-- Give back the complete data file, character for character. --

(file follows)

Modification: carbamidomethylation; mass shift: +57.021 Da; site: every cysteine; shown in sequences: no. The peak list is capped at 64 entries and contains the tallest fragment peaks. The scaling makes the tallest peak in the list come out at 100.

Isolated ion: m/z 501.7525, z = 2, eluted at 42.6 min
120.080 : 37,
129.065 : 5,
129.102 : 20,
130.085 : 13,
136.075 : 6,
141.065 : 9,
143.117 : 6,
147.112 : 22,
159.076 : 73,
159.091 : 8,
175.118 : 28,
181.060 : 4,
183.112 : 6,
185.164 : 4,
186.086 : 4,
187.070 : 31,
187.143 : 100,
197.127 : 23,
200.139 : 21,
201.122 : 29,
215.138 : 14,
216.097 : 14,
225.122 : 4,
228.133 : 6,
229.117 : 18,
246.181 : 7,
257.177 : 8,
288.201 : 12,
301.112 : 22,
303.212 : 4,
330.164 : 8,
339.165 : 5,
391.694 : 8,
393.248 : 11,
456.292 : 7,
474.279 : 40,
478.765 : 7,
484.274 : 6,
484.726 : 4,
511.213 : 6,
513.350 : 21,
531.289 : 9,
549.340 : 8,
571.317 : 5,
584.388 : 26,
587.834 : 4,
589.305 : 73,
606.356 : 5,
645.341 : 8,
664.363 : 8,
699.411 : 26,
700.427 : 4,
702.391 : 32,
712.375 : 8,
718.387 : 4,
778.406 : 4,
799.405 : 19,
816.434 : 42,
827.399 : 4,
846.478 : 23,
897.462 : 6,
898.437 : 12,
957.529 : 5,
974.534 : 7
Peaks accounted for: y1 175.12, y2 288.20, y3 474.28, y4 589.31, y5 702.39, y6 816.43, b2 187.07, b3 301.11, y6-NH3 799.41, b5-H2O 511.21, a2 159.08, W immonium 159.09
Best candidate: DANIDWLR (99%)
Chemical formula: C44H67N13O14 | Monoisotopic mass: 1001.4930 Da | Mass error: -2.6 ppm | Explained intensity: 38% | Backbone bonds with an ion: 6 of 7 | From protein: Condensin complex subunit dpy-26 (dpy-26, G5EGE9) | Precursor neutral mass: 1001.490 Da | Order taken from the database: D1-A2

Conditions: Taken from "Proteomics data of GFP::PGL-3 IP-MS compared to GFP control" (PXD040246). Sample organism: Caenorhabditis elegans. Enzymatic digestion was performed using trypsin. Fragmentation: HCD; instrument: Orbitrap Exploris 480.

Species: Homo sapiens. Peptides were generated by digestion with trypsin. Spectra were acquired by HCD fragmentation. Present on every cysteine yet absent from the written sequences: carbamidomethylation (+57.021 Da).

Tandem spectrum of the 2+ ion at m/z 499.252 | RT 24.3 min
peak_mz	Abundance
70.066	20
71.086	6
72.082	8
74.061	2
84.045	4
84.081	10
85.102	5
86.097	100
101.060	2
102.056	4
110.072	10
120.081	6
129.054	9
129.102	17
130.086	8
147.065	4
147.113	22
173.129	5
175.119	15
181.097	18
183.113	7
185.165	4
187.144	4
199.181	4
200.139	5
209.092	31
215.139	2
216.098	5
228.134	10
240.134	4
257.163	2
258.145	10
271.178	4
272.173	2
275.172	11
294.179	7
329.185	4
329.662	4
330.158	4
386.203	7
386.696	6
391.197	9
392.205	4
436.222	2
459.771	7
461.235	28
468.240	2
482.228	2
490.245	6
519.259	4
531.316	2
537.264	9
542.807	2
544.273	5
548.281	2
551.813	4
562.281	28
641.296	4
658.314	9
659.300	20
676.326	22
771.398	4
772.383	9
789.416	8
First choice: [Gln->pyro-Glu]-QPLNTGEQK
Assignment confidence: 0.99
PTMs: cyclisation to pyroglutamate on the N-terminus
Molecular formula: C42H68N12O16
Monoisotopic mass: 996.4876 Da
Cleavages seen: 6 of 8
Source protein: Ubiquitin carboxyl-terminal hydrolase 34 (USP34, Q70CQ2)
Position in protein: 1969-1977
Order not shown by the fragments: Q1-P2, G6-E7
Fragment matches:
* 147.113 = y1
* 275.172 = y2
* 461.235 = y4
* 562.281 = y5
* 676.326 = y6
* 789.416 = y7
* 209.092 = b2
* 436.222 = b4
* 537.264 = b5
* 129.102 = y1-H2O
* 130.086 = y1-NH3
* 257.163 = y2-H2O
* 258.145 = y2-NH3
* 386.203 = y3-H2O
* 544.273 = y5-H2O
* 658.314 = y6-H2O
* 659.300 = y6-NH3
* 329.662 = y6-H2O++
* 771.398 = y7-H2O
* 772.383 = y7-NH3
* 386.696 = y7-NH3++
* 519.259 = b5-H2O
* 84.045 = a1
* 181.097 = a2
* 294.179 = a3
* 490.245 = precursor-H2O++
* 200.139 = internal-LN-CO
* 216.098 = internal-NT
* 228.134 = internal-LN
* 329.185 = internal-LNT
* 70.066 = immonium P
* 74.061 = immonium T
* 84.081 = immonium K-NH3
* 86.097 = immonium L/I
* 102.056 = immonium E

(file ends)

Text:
Modification: carbamidomethylation; mass shift: +57.021 Da; site: every cysteine; shown in sequences: no. The peak list is capped at 64 entries and contains the tallest fragment peaks. The scaling makes the tallest peak in the list come out at 100.

Isolated ion: m/z 501.7525, z = 2, eluted at 42.6 min
120.080 : 37,
129.065 : 5,
129.102 : 20,
130.085 : 13,
136.075 : 6,
141.065 : 9,
143.117 : 6,
147.112 : 22,
159.076 : 73,
159.091 : 8,
175.118 : 28,
181.060 : 4,
183.112 : 6,
185.164 : 4,
186.086 : 4,
187.070 : 31,
187.143 : 100,
197.127 : 23,
200.139 : 21,
201.122 : 29,
215.138 : 14,
216.097 : 14,
225.122 : 4,
228.133 : 6,
229.117 : 18,
246.181 : 7,
257.177 : 8,
288.201 : 12,
301.112 : 22,
303.212 : 4,
330.164 : 8,
339.165 : 5,
391.694 : 8,
393.248 : 11,
456.292 : 7,
474.279 : 40,
478.765 : 7,
484.274 : 6,
484.726 : 4,
511.213 : 6,
513.350 : 21,
531.289 : 9,
549.340 : 8,
571.317 : 5,
584.388 : 26,
587.834 : 4,
589.305 : 73,
606.356 : 5,
645.341 : 8,
664.363 : 8,
699.411 : 26,
700.427 : 4,
702.391 : 32,
712.375 : 8,
718.387 : 4,
778.406 : 4,
799.405 : 19,
816.434 : 42,
827.399 : 4,
846.478 : 23,
897.462 : 6,
898.437 : 12,
957.529 : 5,
974.534 : 7
Peaks accounted for: y1 175.12, y2 288.20, y3 474.28, y4 589.31, y5 702.39, y6 816.43, b2 187.07, b3 301.11, y6-NH3 799.41, b5-H2O 511.21, a2 159.08, W immonium 159.09
Best candidate: DANIDWLR (99%)
Chemical formula: C44H67N13O14 | Monoisotopic mass: 1001.4930 Da | Mass error: -2.6 ppm | Explained intensity: 38% | Backbone bonds with an ion: 6 of 7 | From protein: Condensin complex subunit dpy-26 (dpy-26, G5EGE9) | Precursor neutral mass: 1001.490 Da | Order taken from the database: D1-A2

Conditions: Taken from "Proteomics data of GFP::PGL-3 IP-MS compared to GFP control" (PXD040246). Sample organism: Caenorhabditis elegans. Enzymatic digestion was performed using trypsin. Fragmentation: HCD; instrument: Orbitrap Exploris 480.

Species: Homo sapiens. Peptides were generated by digestion with trypsin. Spectra were acquired by HCD fragmentation. Present on every cysteine yet absent from the written sequences: carbamidomethylation (+57.021 Da).

Tandem spectrum of the 2+ ion at m/z 499.252 | RT 24.3 min
peak_mz	Abundance
70.066	20
71.086	6
72.082	8
74.061	2
84.045	4
84.081	10
85.102	5
86.097	100
101.060	2
102.056	4
110.072	10
120.081	6
129.054	9
129.102	17
130.086	8
147.065	4
147.113	22
173.129	5
175.119	15
181.097	18
183.113	7
185.165	4
187.144	4
199.181	4
200.139	5
209.092	31
215.139	2
216.098	5
228.134	10
240.134	4
257.163	2
258.145	10
271.178	4
272.173	2
275.172	11
294.179	7
329.185	4
329.662	4
330.158	4
386.203	7
386.696	6
391.197	9
392.205	4
436.222	2
459.771	7
461.235	28
468.240	2
482.228	2
490.245	6
519.259	4
531.316	2
537.264	9
542.807	2
544.273	5
548.281	2
551.813	4
562.281	28
641.296	4
658.314	9
659.300	20
676.326	22
771.398	4
772.383	9
789.416	8
First choice: [Gln->pyro-Glu]-QPLNTGEQK
Assignment confidence: 0.99
PTMs: cyclisation to pyroglutamate on the N-terminus
Molecular formula: C42H68N12O16
Monoisotopic mass: 996.4876 Da
Cleavages seen: 6 of 8
Source protein: Ubiquitin carboxyl-terminal hydrolase 34 (USP34, Q70CQ2)
Position in protein: 1969-1977
Order not shown by the fragments: Q1-P2, G6-E7
Fragment matches:
* 147.113 = y1
* 275.172 = y2
* 461.235 = y4
* 562.281 = y5
* 676.326 = y6
* 789.416 = y7
* 209.092 = b2
* 436.222 = b4
* 537.264 = b5
* 129.102 = y1-H2O
* 130.086 = y1-NH3
* 257.163 = y2-H2O
* 258.145 = y2-NH3
* 386.203 = y3-H2O
* 544.273 = y5-H2O
* 658.314 = y6-H2O
* 659.300 = y6-NH3
* 329.662 = y6-H2O++
* 771.398 = y7-H2O
* 772.383 = y7-NH3
* 386.696 = y7-NH3++
* 519.259 = b5-H2O
* 84.045 = a1
* 181.097 = a2
* 294.179 = a3
* 490.245 = precursor-H2O++
* 200.139 = internal-LN-CO
* 216.098 = internal-NT
* 228.134 = internal-LN
* 329.185 = internal-LNT
* 70.066 = immonium P
* 74.061 = immonium T
* 84.081 = immonium K-NH3
* 86.097 = immonium L/I
* 102.056 = immonium E